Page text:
Will Jeff Bezos Speed Past Virgin Galactic to Tourist Space?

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With little fanfare, Jeff Bezos' Blue Origin conducted the first launch of its New Shepard space vehicle last week, on April 29 from the company's spaceport in West Texas. The suborbital test flight was mostly a success, one that will likely worry Virgin Galactic if it is paying attention.  Shortly after conducting the test flight, Blue Origin put up marketing material and started collecting names and addresses for "early access" to seat pricing and tickets. The company may beat Virgin Galactic to flying paid tourists on short-hop space flights.

The first developmental test flight of New Shepard, a fully reusable single-stage rocket with a crew capsule, traveled at a speed of Mach 3 to a planned test altitude of 307,000 feet.  The first stage used a single liquid hydrogen, liquid oxygen BE-3 engine that performed nominal—space geek speak for "just fine"—throughout the flight, but the stage lost hydraulic pressure on descent. Plans were for the first stage to perform a vertical landing, so it could be recovered and reused, but it apparently crashed.

Blue Origin is not sweating the loss of the first stage, noting that they've been working on an improved hydraulic system and are assembling two more "propulsion modules" so they will be ready to fly again soon.

The unmanned crew capsule hit all of its marks, including separating from the first stage, then returning back to earth on a trio of parachutes with a retrorocket slow-down when it gets close to the ground.  The New Shepard capsule is designed to take up to six paying passengers to 100 kilometers above the Earth—the magic line that defines space—for a weightless stint, looking out the huge capsule's windows before returning to Earth.  A Boeing 747 has windows that are 10.8 by 15.3 inches while Blue's capsule is more than double the size at 28.6 by 42.7 inches.

Short-hop tourist flights are only the tip of Blue Origin's suborbital story.  NASA and the research community will be able to book space for suborbital experiments, getting several minutes of zero-g time without the cost and complexity of going into orbit or having to ride a roller-coaster "Vomit Comet" flight path aboard a converted jetliner to scrape up 25 seconds of weightlessness at a time.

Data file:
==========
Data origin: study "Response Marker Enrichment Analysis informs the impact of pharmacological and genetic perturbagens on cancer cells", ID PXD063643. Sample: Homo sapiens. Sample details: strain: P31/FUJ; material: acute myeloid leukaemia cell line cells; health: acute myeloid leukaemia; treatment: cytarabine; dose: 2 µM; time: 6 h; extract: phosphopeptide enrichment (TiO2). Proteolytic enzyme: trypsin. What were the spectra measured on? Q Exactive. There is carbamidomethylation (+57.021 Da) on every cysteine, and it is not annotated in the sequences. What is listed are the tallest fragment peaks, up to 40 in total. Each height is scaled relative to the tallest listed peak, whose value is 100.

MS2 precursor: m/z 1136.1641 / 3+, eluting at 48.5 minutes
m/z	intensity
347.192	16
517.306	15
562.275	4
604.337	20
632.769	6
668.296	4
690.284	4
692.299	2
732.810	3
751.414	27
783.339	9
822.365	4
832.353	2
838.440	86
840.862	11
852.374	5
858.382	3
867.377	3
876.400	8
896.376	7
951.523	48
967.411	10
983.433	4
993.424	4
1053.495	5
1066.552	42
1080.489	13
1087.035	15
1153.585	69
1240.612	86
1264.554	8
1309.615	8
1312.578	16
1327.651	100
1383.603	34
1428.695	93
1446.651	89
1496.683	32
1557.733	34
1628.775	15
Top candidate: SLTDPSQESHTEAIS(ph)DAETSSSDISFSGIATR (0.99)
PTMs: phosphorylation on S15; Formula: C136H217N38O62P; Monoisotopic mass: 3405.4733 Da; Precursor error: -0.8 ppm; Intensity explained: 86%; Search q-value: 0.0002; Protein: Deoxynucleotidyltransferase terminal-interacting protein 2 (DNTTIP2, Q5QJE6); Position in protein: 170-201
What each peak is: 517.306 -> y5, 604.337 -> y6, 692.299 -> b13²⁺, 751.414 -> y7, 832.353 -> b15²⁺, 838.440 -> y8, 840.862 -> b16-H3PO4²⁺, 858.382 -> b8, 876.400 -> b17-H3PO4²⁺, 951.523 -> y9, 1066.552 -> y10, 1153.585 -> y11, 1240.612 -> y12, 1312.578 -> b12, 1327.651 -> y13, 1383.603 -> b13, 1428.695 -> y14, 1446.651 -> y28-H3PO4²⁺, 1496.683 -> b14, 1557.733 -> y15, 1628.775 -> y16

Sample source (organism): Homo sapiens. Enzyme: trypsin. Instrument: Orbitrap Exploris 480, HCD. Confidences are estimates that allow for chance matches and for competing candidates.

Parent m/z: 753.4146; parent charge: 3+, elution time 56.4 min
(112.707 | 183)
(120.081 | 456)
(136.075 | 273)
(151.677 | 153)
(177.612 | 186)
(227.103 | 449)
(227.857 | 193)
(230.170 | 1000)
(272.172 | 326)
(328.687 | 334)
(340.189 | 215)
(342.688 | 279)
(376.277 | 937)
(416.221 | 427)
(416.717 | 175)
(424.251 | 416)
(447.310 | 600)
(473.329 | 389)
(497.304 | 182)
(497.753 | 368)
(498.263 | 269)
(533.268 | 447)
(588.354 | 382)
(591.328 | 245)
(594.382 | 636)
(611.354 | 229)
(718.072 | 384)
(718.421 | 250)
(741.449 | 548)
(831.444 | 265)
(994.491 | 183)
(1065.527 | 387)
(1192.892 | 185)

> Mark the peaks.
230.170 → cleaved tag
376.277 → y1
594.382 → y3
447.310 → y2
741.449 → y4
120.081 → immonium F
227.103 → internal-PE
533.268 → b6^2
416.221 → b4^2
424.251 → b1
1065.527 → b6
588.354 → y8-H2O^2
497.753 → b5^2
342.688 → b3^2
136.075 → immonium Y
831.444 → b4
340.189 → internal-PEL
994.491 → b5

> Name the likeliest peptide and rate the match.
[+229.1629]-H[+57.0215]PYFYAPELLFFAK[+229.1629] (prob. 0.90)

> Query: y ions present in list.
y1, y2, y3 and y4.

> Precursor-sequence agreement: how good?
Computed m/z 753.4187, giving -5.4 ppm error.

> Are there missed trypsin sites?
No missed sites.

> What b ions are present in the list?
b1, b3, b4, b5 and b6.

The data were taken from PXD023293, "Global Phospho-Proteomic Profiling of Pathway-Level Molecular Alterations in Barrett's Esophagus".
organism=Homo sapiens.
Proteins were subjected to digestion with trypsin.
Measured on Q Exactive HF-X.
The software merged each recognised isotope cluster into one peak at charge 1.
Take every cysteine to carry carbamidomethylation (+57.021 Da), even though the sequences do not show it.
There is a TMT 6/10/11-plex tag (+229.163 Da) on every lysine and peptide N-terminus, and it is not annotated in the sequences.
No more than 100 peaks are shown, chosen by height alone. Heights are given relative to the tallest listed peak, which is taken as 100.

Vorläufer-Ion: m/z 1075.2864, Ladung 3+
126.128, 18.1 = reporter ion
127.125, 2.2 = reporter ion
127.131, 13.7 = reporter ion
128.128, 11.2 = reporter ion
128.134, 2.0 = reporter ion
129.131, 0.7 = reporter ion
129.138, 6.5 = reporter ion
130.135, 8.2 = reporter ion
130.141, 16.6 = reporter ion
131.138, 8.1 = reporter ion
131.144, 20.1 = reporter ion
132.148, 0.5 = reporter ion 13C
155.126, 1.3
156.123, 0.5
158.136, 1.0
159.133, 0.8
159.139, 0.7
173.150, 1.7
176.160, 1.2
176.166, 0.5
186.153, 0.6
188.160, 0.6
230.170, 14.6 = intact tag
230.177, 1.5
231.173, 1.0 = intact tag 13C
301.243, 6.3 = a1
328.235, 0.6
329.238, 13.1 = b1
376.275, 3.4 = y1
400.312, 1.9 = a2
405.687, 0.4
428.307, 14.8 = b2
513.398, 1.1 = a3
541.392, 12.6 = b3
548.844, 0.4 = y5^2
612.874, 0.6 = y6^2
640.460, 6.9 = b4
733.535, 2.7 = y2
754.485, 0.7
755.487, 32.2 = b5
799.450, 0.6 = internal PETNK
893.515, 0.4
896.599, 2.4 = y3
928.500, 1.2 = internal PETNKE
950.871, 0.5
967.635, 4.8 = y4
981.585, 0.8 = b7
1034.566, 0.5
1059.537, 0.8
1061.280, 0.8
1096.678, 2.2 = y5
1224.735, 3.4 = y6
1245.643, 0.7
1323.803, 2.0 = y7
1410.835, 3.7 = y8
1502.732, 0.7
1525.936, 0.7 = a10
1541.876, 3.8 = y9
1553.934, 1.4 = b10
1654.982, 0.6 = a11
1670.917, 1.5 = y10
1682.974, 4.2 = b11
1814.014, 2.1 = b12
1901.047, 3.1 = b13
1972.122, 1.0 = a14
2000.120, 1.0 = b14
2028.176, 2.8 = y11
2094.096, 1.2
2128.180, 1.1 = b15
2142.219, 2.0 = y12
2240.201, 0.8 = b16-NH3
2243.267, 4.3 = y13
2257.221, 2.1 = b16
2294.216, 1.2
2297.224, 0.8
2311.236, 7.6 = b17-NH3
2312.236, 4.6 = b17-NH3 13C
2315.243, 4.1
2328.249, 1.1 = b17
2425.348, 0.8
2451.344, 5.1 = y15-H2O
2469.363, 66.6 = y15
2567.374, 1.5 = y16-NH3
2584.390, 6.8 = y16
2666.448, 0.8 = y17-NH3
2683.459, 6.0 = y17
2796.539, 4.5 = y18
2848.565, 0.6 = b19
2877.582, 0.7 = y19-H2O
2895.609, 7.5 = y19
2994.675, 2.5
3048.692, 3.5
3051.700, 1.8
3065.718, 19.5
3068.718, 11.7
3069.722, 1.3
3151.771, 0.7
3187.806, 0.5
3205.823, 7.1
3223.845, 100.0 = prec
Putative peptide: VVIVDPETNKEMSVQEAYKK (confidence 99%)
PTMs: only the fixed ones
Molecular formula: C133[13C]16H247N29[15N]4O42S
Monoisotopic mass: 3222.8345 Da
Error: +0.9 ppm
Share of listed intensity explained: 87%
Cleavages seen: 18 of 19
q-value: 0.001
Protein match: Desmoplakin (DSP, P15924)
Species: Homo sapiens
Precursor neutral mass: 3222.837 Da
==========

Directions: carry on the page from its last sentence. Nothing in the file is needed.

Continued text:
Blue Origin hasn't said when it will start booking tickets, but a number of unmanned test flights have to take place before paying customers can start flying.  It could be two or more years before the first people get a ride into space.

The New Shepard is also a proving ground for Blue Origin orbital spaceflight technology.  The BE-3 engine, the first new U.S. liquid hydrogen/liquid oxygen engine built from scratch in decades, will likely show up in a the second stage of a larger Blue Origin rocket and is a candidate to be used in United Launch Alliance's (ULA) Vulcan second state in the 2020s.  

Image via Shutterstock

ULA is also planning to use the Blue Origin's BE-4 liquid oxygen/liquid methane main rocket engine in the Vulcan, replacing Russian-made engines with USA hardware.  Successful operations of BE-3 and suborbital flights give ULA added confidence in working with Blue Origin as a major hardware partner.

Similarly, New Shepard capsule development will roll into a passenger carrying space capsule capable of operating in low Earth Orbit (LEO).

Virgin Galactic also has eyes on the suborbital flight business. The company's first SpaceShipTwo flew a total of three rocket powered test flights before encountering disaster on the forth flight, breaking up in flight. A new SpaceShipTwo is under construction, but isn't expected to be available for first flight until the fall of this year or later.  It will have to go through its own set of certification flights before loaded up with rocket fuel to cross over the magical 100 kilometer line.

Blue Origin has already demonstrated it can put a capsule up to 307,000 feet, just short of the magic 382,084 feet (100 kilometers) that qualifies humans for astronaut wings.  It already has two more first stages in build.  The question becomes how fast the company can (safely) work through a test schedule, but it becomes clear that Virgin and Blue Origin may be unwittingly in a race for a commercial "first flight" to space.




Edited by Dominick Sorrentino

Contributing Editor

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